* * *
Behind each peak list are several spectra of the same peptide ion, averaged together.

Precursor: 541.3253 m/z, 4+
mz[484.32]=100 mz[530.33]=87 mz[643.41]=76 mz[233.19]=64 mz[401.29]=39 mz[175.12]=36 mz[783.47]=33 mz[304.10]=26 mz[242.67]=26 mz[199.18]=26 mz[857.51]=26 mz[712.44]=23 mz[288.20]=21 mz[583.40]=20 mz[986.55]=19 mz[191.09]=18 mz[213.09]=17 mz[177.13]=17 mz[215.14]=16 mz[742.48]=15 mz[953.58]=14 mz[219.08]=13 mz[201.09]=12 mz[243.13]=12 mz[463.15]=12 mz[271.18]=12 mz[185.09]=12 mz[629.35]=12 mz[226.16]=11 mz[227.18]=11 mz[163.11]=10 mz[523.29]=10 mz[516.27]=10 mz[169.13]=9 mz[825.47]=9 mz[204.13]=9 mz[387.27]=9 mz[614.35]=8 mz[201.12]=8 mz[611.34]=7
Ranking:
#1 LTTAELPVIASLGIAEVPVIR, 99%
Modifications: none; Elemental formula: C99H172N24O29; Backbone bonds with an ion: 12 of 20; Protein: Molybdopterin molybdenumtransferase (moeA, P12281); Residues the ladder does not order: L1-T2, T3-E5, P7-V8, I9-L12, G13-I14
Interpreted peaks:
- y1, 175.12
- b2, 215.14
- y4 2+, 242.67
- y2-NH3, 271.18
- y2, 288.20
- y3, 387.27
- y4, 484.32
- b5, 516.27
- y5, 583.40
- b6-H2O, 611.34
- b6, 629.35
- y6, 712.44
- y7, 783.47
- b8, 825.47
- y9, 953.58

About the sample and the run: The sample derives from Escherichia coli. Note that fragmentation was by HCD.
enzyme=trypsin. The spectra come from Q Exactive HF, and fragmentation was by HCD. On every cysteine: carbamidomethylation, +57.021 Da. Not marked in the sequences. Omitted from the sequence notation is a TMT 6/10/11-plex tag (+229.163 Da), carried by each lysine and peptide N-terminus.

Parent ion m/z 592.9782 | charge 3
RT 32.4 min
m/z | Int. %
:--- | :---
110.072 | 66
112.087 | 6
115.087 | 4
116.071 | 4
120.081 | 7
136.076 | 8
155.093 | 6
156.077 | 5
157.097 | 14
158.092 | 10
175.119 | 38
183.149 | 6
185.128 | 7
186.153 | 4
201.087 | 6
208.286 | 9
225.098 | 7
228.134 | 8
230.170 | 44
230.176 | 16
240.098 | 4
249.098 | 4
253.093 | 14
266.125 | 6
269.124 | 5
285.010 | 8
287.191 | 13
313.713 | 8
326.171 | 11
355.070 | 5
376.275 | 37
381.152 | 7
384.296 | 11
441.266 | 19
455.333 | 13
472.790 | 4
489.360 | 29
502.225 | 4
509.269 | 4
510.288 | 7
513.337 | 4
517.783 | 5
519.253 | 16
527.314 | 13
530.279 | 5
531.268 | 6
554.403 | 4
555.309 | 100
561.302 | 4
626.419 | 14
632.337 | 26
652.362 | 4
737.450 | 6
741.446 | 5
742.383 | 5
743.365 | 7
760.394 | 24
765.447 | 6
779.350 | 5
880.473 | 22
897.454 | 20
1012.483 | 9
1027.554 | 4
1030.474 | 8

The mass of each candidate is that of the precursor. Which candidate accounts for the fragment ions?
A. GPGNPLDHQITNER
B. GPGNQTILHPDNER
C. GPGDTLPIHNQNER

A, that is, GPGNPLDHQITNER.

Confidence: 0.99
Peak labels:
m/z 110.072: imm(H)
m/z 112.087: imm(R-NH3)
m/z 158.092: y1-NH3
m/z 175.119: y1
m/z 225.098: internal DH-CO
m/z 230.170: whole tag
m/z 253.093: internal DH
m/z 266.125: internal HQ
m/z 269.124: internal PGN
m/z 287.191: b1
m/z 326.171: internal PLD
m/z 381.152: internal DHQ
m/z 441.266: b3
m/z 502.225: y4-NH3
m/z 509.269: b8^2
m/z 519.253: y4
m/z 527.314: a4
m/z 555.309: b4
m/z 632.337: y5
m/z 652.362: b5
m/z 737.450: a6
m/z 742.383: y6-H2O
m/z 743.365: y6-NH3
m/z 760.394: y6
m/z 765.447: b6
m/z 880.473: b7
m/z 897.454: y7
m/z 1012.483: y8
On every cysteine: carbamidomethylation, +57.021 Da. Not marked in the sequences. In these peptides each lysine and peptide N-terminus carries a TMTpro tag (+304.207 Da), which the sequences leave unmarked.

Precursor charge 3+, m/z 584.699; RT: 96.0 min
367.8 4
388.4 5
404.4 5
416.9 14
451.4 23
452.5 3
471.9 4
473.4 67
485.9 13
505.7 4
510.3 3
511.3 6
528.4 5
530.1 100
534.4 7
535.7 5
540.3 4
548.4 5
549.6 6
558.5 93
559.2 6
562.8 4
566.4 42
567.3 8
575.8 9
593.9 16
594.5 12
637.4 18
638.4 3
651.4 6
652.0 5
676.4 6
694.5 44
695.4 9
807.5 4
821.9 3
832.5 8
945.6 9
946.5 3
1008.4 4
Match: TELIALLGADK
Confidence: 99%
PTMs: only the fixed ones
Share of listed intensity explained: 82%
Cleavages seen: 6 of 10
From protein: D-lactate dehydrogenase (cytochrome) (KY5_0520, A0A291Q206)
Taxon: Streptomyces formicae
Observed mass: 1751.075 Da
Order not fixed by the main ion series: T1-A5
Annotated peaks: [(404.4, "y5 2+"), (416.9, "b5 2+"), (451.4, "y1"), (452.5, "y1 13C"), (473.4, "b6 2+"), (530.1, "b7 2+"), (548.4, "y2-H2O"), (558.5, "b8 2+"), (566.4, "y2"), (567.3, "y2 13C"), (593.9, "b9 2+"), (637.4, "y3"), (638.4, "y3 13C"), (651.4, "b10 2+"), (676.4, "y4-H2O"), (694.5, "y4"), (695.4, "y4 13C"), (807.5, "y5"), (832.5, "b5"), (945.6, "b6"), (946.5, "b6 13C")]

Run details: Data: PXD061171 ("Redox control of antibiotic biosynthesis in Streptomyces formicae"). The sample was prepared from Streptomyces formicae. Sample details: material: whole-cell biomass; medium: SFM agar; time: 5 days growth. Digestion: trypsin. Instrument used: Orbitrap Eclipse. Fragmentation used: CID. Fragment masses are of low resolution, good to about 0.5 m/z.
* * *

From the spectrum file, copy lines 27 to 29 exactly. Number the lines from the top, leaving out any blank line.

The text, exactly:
m/z | Int. %
:--- | :---
110.072 | 66